07/22/2014 12:17 pm ET | Updated Sep 21, 2014

The Search for Life Is Picking Up Speed!

Recently, the search for extraterrestrial life has started to gain significant momentum. NASA has just announced, for instance, that it is setting aside $25 million to develop the scientific instruments needed for a mission to Europa (Figure 1). This is the ice-covered moon of Jupiter that could harbor life in the ocean underneath its icy exterior. Finding any form of life on a solar system body other than Earth -- be it Mars, or one of the satellites Europa, Enceladus, or Titan -- would indeed be very exciting. The true revolution, however, will ensue once we find extrasolar life -- life on a planet orbiting another star. The main reason that makes extrasolar life the much bigger prize is very simple. If extraterrestrial life is found within the solar system, unless it is absolutely clear that it has arisen independent of our lineage, there will always be the possibility that life on Earth and this newly found life had the same origin. The discovery of life in a planetary system around another star, on the other hand, will immediately imply that life is not exceedingly rare, with all the extraordinary biological and cultural implications.

Figure 1. Jupiter's satellite Europa. Image in the public domain.

Several factors have combined to advance the search for life to the level of a high-priority quest. First, the statistics of the discoveries by the Kepler space observatory have made it clear that there are billions of planets in our Galaxy that orbit their host stars in the so-called "habitable zone." This is the range of distance that is neither too hot nor too cold, which allows for liquid water (thought to be a necessary ingredient for life) to exist on the planet's surface. Second, the Hubble and Spitzer space telescopes have already demonstrated that they can (at least partially) determine the composition of the atmospheres of extrasolar planets (only gas giants so far). Third, and most important, the upcoming Transiting Exoplanet Survey Satellite (TESS; Figure 2), to be launched in 2017, and the James Webb Space Telescope (JWST; Figure 3), to be launched in 2018, could (at least in principle) discover biosignatures in the atmospheres of Earth-size planets orbiting small (M-dwarf) stars. To constitute an unambiguous detection of life would probably require a combination of potential biosignatures, such as: inferred liquid water, oxygen and ozone, and an atmosphere that exhibits an extreme thermodynamic disequilibrium. To be sure, the chances that TESS and JWST will actually find life are small, but definitely not zero.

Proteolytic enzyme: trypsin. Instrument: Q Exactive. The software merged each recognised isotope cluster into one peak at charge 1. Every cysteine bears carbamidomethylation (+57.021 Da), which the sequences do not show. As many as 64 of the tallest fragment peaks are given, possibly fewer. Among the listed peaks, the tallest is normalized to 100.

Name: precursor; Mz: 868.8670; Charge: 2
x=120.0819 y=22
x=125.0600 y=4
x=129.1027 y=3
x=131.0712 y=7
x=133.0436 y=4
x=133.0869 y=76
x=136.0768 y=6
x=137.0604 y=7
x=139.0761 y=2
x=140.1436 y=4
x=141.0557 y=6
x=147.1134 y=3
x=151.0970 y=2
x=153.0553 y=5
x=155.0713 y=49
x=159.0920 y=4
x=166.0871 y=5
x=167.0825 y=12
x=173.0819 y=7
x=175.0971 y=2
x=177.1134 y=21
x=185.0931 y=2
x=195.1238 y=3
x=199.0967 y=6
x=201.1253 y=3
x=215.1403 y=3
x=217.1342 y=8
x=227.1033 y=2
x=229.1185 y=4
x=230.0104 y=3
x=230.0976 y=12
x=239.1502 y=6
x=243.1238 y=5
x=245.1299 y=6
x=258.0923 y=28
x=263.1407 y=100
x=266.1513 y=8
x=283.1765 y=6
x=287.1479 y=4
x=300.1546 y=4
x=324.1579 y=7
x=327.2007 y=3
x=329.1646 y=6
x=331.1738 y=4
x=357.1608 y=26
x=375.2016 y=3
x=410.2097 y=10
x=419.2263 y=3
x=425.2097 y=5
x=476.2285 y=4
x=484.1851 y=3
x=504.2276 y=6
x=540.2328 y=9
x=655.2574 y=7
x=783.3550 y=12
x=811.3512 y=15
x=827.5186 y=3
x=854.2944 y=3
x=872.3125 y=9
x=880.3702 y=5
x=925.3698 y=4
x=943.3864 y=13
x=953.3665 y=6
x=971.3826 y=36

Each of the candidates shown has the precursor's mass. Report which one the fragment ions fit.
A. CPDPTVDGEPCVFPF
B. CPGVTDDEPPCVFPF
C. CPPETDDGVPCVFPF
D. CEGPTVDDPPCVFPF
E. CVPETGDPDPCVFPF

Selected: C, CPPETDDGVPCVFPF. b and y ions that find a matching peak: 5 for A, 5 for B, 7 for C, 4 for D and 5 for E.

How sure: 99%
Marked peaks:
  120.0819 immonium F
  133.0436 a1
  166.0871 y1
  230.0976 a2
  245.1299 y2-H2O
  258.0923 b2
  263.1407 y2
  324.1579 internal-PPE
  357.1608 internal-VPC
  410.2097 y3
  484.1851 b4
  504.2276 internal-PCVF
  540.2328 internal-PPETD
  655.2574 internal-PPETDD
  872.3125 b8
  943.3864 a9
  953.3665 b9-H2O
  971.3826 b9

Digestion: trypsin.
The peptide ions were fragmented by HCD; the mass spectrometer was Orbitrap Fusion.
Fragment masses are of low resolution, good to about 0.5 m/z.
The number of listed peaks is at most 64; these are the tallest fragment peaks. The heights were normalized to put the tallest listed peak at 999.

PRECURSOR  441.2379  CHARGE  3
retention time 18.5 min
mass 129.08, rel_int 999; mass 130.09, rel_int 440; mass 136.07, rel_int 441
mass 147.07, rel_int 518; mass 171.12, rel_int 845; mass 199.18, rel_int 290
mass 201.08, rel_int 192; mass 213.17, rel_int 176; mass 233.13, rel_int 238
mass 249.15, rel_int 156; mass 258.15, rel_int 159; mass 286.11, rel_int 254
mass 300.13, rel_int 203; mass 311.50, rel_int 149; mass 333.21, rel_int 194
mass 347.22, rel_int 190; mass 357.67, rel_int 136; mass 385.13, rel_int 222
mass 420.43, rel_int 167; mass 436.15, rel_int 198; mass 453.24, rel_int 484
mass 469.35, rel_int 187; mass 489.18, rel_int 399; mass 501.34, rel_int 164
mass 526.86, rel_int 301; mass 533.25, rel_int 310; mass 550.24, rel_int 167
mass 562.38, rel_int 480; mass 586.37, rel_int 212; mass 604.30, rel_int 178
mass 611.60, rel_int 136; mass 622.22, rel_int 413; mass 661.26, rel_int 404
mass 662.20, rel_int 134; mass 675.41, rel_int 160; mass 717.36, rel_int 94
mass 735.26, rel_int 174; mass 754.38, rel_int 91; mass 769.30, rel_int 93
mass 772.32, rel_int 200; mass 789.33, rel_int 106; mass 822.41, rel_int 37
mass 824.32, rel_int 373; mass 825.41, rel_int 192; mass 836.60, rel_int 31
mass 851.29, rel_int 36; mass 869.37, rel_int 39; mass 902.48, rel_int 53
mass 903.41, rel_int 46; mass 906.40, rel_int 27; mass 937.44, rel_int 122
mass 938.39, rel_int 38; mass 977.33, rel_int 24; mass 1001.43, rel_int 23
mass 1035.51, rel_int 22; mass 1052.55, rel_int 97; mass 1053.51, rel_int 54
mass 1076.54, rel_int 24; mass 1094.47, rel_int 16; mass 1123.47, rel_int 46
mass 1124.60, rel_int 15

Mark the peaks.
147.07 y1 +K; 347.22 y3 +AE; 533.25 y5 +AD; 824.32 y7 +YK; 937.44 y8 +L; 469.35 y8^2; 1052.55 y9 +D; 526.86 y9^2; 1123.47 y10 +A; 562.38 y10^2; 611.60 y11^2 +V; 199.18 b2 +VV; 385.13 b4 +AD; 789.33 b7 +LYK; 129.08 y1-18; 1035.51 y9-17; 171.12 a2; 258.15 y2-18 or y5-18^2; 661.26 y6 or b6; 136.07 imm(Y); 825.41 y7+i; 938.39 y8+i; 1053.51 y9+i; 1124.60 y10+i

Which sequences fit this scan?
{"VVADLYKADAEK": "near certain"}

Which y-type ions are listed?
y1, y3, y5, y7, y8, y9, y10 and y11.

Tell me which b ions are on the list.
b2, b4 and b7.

Figure 2. The Transiting Exoplanet Survey Satellite (TESS). Credit: TESS team.

Figure 3. The James Webb Space Telescope (JWST). Image in the public domain.

The key point is that with the currently upcoming and the proposed telescopes (such as a 16-meter optical-ultraviolet space telescope with the acronym ATLAST), it appears that finding extrasolar life is, for the first time in human history, within reach. A similar optimism seems to be associated with the search for extraterrestrial intelligent life (SETI).

In fact, I would venture to state that if extrasolar life is not found within the next thirty years, I would be amazed. Ultimately, what makes the search for extrasolar life one of the most (if not the most) fascinating scientific endeavors, is the fact that you don't have to be a scientist to realize that its discovery would dwarf by comparison even the Copernican and Darwinian revolutions combined!